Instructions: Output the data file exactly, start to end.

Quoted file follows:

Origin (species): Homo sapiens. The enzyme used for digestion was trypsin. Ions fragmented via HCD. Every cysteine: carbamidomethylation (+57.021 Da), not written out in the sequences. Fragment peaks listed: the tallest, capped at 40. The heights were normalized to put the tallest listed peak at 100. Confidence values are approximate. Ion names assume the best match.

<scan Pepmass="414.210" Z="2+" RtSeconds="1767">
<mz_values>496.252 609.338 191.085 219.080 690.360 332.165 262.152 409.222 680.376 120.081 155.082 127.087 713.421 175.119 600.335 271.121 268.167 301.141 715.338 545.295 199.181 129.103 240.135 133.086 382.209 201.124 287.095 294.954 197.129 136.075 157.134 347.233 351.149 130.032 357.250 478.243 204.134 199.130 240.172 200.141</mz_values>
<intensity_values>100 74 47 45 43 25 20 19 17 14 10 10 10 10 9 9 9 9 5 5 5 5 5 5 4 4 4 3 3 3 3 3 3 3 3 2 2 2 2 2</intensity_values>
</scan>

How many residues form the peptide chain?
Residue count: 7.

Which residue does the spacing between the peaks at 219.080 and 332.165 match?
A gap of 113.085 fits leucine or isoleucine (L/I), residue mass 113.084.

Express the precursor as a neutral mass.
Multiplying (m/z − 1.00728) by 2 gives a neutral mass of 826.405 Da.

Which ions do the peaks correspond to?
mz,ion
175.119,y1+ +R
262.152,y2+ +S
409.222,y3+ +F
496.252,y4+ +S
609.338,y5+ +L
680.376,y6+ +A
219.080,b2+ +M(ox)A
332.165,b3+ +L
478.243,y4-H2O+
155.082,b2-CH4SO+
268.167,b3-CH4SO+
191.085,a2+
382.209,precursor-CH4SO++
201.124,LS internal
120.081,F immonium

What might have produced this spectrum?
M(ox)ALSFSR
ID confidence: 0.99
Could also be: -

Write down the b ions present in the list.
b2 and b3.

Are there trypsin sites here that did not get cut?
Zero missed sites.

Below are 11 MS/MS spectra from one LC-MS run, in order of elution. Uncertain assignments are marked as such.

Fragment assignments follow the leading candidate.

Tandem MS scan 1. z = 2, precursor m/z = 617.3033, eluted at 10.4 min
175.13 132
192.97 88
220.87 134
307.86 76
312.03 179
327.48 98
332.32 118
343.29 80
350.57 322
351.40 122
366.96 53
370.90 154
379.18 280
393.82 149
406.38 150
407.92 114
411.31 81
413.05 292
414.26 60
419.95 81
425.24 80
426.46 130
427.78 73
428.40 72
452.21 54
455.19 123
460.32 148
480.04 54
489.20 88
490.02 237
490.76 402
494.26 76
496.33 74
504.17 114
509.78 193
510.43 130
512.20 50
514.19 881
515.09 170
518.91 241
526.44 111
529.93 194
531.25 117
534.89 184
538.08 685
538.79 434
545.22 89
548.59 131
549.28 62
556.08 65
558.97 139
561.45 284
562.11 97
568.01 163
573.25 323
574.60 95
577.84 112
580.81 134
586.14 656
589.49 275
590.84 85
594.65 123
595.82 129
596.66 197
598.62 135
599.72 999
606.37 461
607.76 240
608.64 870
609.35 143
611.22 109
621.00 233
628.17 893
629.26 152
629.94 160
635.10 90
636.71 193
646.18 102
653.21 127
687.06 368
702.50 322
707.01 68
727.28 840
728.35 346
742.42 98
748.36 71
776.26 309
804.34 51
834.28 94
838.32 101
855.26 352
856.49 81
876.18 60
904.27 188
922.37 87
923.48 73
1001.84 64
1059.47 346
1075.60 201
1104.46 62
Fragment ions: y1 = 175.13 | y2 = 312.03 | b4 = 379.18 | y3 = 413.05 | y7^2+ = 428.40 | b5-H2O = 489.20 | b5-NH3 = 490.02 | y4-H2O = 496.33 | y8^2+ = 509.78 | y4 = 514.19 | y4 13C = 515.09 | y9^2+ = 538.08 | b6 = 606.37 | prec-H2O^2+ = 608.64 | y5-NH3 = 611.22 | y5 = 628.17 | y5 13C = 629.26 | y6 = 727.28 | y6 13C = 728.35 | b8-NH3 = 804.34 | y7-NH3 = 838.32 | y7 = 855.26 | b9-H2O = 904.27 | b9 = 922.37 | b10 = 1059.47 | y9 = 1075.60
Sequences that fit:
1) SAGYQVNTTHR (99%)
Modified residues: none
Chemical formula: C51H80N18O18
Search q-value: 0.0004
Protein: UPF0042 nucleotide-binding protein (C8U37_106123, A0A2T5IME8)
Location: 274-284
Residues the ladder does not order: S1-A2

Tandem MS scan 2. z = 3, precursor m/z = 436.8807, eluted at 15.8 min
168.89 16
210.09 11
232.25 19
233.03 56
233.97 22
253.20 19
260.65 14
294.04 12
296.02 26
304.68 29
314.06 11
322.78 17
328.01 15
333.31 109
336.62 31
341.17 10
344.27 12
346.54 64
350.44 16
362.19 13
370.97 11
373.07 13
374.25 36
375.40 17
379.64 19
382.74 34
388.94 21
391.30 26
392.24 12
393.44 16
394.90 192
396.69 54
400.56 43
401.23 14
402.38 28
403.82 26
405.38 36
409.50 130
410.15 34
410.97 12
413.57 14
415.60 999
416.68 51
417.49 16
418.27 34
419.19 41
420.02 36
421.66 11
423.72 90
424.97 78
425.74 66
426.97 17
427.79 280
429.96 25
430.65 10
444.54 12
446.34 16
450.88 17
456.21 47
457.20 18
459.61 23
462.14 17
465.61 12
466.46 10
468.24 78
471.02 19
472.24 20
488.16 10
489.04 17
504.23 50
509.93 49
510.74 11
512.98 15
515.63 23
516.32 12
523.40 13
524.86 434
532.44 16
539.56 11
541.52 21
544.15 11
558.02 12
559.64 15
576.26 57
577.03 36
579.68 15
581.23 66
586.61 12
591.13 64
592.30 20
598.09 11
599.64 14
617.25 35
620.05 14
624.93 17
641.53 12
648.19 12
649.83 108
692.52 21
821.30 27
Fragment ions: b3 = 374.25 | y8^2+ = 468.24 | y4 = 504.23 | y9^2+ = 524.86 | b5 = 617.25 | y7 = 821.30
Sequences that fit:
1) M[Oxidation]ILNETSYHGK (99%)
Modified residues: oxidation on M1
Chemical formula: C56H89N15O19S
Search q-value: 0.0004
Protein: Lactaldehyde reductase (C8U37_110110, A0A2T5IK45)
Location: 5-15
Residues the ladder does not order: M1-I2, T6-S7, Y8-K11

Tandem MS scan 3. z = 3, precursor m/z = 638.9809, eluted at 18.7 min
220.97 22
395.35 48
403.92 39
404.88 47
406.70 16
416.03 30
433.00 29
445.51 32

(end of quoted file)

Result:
Origin (species): Homo sapiens. The enzyme used for digestion was trypsin. Ions fragmented via HCD. Every cysteine: carbamidomethylation (+57.021 Da), not written out in the sequences. Fragment peaks listed: the tallest, capped at 40. The heights were normalized to put the tallest listed peak at 100. Confidence values are approximate. Ion names assume the best match.

<scan Pepmass="414.210" Z="2+" RtSeconds="1767">
<mz_values>496.252 609.338 191.085 219.080 690.360 332.165 262.152 409.222 680.376 120.081 155.082 127.087 713.421 175.119 600.335 271.121 268.167 301.141 715.338 545.295 199.181 129.103 240.135 133.086 382.209 201.124 287.095 294.954 197.129 136.075 157.134 347.233 351.149 130.032 357.250 478.243 204.134 199.130 240.172 200.141</mz_values>
<intensity_values>100 74 47 45 43 25 20 19 17 14 10 10 10 10 9 9 9 9 5 5 5 5 5 5 4 4 4 3 3 3 3 3 3 3 3 2 2 2 2 2</intensity_values>
</scan>

How many residues form the peptide chain?
Residue count: 7.

Which residue does the spacing between the peaks at 219.080 and 332.165 match?
A gap of 113.085 fits leucine or isoleucine (L/I), residue mass 113.084.

Express the precursor as a neutral mass.
Multiplying (m/z − 1.00728) by 2 gives a neutral mass of 826.405 Da.

Which ions do the peaks correspond to?
mz,ion
175.119,y1+ +R
262.152,y2+ +S
409.222,y3+ +F
496.252,y4+ +S
609.338,y5+ +L
680.376,y6+ +A
219.080,b2+ +M(ox)A
332.165,b3+ +L
478.243,y4-H2O+
155.082,b2-CH4SO+
268.167,b3-CH4SO+
191.085,a2+
382.209,precursor-CH4SO++
201.124,LS internal
120.081,F immonium

What might have produced this spectrum?
M(ox)ALSFSR
ID confidence: 0.99
Could also be: -

Write down the b ions present in the list.
b2 and b3.

Are there trypsin sites here that did not get cut?
Zero missed sites.

Below are 11 MS/MS spectra from one LC-MS run, in order of elution. Uncertain assignments are marked as such.

Fragment assignments follow the leading candidate.

Tandem MS scan 1. z = 2, precursor m/z = 617.3033, eluted at 10.4 min
175.13 132
192.97 88
220.87 134
307.86 76
312.03 179
327.48 98
332.32 118
343.29 80
350.57 322
351.40 122
366.96 53
370.90 154
379.18 280
393.82 149
406.38 150
407.92 114
411.31 81
413.05 292
414.26 60
419.95 81
425.24 80
426.46 130
427.78 73
428.40 72
452.21 54
455.19 123
460.32 148
480.04 54
489.20 88
490.02 237
490.76 402
494.26 76
496.33 74
504.17 114
509.78 193
510.43 130
512.20 50
514.19 881
515.09 170
518.91 241
526.44 111
529.93 194
531.25 117
534.89 184
538.08 685
538.79 434
545.22 89
548.59 131
549.28 62
556.08 65
558.97 139
561.45 284
562.11 97
568.01 163
573.25 323
574.60 95
577.84 112
580.81 134
586.14 656
589.49 275
590.84 85
594.65 123
595.82 129
596.66 197
598.62 135
599.72 999
606.37 461
607.76 240
608.64 870
609.35 143
611.22 109
621.00 233
628.17 893
629.26 152
629.94 160
635.10 90
636.71 193
646.18 102
653.21 127
687.06 368
702.50 322
707.01 68
727.28 840
728.35 346
742.42 98
748.36 71
776.26 309
804.34 51
834.28 94
838.32 101
855.26 352
856.49 81
876.18 60
904.27 188
922.37 87
923.48 73
1001.84 64
1059.47 346
1075.60 201
1104.46 62
Fragment ions: y1 = 175.13 | y2 = 312.03 | b4 = 379.18 | y3 = 413.05 | y7^2+ = 428.40 | b5-H2O = 489.20 | b5-NH3 = 490.02 | y4-H2O = 496.33 | y8^2+ = 509.78 | y4 = 514.19 | y4 13C = 515.09 | y9^2+ = 538.08 | b6 = 606.37 | prec-H2O^2+ = 608.64 | y5-NH3 = 611.22 | y5 = 628.17 | y5 13C = 629.26 | y6 = 727.28 | y6 13C = 728.35 | b8-NH3 = 804.34 | y7-NH3 = 838.32 | y7 = 855.26 | b9-H2O = 904.27 | b9 = 922.37 | b10 = 1059.47 | y9 = 1075.60
Sequences that fit:
1) SAGYQVNTTHR (99%)
Modified residues: none
Chemical formula: C51H80N18O18
Search q-value: 0.0004
Protein: UPF0042 nucleotide-binding protein (C8U37_106123, A0A2T5IME8)
Location: 274-284
Residues the ladder does not order: S1-A2

Tandem MS scan 2. z = 3, precursor m/z = 436.8807, eluted at 15.8 min
168.89 16
210.09 11
232.25 19
233.03 56
233.97 22
253.20 19
260.65 14
294.04 12
296.02 26
304.68 29
314.06 11
322.78 17
328.01 15
333.31 109
336.62 31
341.17 10
344.27 12
346.54 64
350.44 16
362.19 13
370.97 11
373.07 13
374.25 36
375.40 17
379.64 19
382.74 34
388.94 21
391.30 26
392.24 12
393.44 16
394.90 192
396.69 54
400.56 43
401.23 14
402.38 28
403.82 26
405.38 36
409.50 130
410.15 34
410.97 12
413.57 14
415.60 999
416.68 51
417.49 16
418.27 34
419.19 41
420.02 36
421.66 11
423.72 90
424.97 78
425.74 66
426.97 17
427.79 280
429.96 25
430.65 10
444.54 12
446.34 16
450.88 17
456.21 47
457.20 18
459.61 23
462.14 17
465.61 12
466.46 10
468.24 78
471.02 19
472.24 20
488.16 10
489.04 17
504.23 50
509.93 49
510.74 11
512.98 15
515.63 23
516.32 12
523.40 13
524.86 434
532.44 16
539.56 11
541.52 21
544.15 11
558.02 12
559.64 15
576.26 57
577.03 36
579.68 15
581.23 66
586.61 12
591.13 64
592.30 20
598.09 11
599.64 14
617.25 35
620.05 14
624.93 17
641.53 12
648.19 12
649.83 108
692.52 21
821.30 27
Fragment ions: b3 = 374.25 | y8^2+ = 468.24 | y4 = 504.23 | y9^2+ = 524.86 | b5 = 617.25 | y7 = 821.30
Sequences that fit:
1) M[Oxidation]ILNETSYHGK (99%)
Modified residues: oxidation on M1
Chemical formula: C56H89N15O19S
Search q-value: 0.0004
Protein: Lactaldehyde reductase (C8U37_110110, A0A2T5IK45)
Location: 5-15
Residues the ladder does not order: M1-I2, T6-S7, Y8-K11

Tandem MS scan 3. z = 3, precursor m/z = 638.9809, eluted at 18.7 min
220.97 22
395.35 48
403.92 39
404.88 47
406.70 16
416.03 30
433.00 29
445.51 32